In the most recent flash fiction prompt posted on the Carrot Ranch on World Toilet Day, Charli Mills challenged writers to In 99 words (no more, no less), write a story that glorifies a toilet. Capture the marvel and status and love for a contraption we’d rather not mention. Go where the prompt leads!
Writers were given an extension, allowing 2 weeks for responses, which should have been enough to overcome inspiration constipation. Sadly, I’ve spent a lot of time thinking about toilets and toilet situations, but writing little about them. Perhaps something will flow now that the block is cleared. Maybe constipation will turn to diarrhoea.
I am surprised to have few memories of toilets from my early childhood.
I lived on a farm until I was six and cannot recall what type of toilet we had or where it was located. I assume it was what we in Australia refer to affectionately as a ‘dunny’ or ‘thunderbox’ — an outhouse or outside toilet with a wooden seat over a metal can.
I also don’t recall the toilets at the first semi-rural school I attended. Considering I must have made a few trips at least each day, at home and at school, one tiny memory shouldn’t be too much to ask.
When we moved from the farm to a young growing beachside suburb, we definitely had an outhouse for the first few years, probably until sometime in the early sixties. It was located half-way down the back yard, about five metres from our high-set house. So, at night, or during storms or cyclones, we had to negotiate the outside uncovered steps (about 15), race across the backyard and into the shelter of the outhouse, our path lit by a torch or lantern, if we were lucky.
I never envied the job of the ‘night soil men’ (or ‘dunny men’ as we kids called them) who would come in once a week to collect the can of waste and carry it out to empty into the truck. What a job. I wonder if any complained about losing their jobs to flushing toilets.
I know that sewerage was connected to our home before I was twelve as I have a very strong memory of receiving an unjustified (in my opinion) belting behind it at that age. That toilet was also outside but at least it was at the foot of the stairs and not halfway down the backyard. Flushing water and soft toilet tissue replaced newspaper and sawdust.
There was no upstairs toilet added to the house until years after I left home. It was only added when negotiating the stairs became difficult for my mum. But even it was still outside, though thankfully, just outside the back door at the top of the stairs.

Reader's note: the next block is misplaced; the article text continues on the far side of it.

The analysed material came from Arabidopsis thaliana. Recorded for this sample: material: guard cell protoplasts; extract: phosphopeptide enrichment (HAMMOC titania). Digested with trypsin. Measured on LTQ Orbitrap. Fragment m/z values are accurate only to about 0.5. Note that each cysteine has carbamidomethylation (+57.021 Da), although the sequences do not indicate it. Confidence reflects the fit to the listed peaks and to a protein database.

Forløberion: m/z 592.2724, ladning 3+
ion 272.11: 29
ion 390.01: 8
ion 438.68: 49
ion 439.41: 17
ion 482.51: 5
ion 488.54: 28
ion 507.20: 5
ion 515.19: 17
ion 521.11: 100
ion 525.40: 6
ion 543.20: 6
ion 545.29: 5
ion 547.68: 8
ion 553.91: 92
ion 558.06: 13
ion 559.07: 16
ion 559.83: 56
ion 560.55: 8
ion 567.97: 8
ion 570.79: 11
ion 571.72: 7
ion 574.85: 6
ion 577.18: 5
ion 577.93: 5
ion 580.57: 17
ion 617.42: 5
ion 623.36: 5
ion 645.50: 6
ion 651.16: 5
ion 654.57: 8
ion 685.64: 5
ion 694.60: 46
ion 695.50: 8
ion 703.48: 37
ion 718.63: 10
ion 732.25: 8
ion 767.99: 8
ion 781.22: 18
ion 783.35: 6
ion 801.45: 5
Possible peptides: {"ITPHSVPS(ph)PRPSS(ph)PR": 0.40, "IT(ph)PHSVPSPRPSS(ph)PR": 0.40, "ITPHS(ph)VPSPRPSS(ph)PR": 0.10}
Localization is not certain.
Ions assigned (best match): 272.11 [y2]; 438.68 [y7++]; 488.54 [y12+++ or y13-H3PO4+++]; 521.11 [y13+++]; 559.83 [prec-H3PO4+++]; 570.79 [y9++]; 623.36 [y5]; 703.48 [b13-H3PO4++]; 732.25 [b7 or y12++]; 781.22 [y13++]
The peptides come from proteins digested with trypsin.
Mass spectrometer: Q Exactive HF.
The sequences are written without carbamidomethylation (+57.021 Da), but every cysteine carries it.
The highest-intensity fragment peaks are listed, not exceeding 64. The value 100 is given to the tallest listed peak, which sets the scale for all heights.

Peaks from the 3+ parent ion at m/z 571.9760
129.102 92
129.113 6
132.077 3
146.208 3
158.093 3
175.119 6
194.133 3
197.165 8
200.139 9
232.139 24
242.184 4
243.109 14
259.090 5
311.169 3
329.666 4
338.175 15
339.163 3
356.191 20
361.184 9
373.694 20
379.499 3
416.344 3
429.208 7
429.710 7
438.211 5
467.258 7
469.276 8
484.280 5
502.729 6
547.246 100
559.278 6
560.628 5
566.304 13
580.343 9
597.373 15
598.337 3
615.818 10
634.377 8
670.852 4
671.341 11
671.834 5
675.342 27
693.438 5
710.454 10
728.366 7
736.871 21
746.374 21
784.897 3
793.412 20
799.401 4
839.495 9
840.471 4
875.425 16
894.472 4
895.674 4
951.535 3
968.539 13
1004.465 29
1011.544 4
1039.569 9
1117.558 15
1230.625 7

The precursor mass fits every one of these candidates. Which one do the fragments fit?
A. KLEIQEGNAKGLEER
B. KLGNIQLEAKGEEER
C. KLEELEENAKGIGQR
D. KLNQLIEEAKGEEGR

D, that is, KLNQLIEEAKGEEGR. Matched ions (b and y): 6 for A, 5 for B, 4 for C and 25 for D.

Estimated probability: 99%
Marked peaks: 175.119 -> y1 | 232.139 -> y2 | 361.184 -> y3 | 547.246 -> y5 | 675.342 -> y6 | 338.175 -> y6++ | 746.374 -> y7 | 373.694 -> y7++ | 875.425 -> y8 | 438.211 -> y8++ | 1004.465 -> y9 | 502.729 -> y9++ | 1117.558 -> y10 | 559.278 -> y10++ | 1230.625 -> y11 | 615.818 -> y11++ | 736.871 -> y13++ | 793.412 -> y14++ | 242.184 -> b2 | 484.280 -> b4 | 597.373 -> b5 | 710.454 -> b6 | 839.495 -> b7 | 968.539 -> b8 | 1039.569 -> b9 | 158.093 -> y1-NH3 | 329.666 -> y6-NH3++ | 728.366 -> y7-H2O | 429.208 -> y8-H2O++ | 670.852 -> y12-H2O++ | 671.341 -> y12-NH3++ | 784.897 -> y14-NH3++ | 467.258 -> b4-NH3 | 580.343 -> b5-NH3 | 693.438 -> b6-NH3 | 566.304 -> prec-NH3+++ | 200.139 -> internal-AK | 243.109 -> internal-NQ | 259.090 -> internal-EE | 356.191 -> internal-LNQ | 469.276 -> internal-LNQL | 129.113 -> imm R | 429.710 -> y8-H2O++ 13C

My only memories of school toilets are of flushing toilets, whether septic or sewered, I don’t know, and of not being allowed to go when I needed to.
Toilets have taken on a whole new significance as I’ve aged, and their cleanliness is of utmost importance. I worked as a consultant for an educational publisher for a few years. The role involved visiting school in my local and surrounding areas. I used to rate the towns by the accessibility and cleanliness of their toilets.
- 4.2 billion of the world’s population do not have access to adequate sanitation — that’s more than half of the world’s 7.8 billion people
- 3 billion people don’t have facilities like water and soap for basic handwashing at home
- about 800 children under five die every day from diseases caused by poor sanitation or lack of clean drinking water
These and other horrifying statistics are available on the website. The humble flushing toilet that so many of us take for granted, is not so humble for many, but rather something for them to glorify.
For a few years now, I’ve been purchasing my toilet paper, tissues and paper towels from Who Gives a Crap. I chose Who Gives a Crap because they donate 50% of their profits to help build toilets for those who need them. So far, they have donated $8.3 million. I am pleased to be able to contribute in a small way, without any extra effort, to such a worthwhile project. Who Gives a Crap products are available in Australia, USA, UK, Sweden and Europe. Check out their website for more information.
I guess it’s time to share my flash fiction in response to Charli’s prompt.
The End (with apologies to Alan Alexander Milne)
When I was one and had just begun
Nappies were where my business was done.
When I was two, not nearly so new
A training potty was home for my poo.
When I was three, I was learning to pee
In a toilet that flushed away to the sea.
When I was four or not much more
I learned to be private behind a closed door.
When I was five, school days had arrived
And toilets were places to play and hide.
When I get old, or so I am told,
A clean handy toilet is precious as gold.
Thank you for reading. I appreciate your feedback. Please share your thoughts.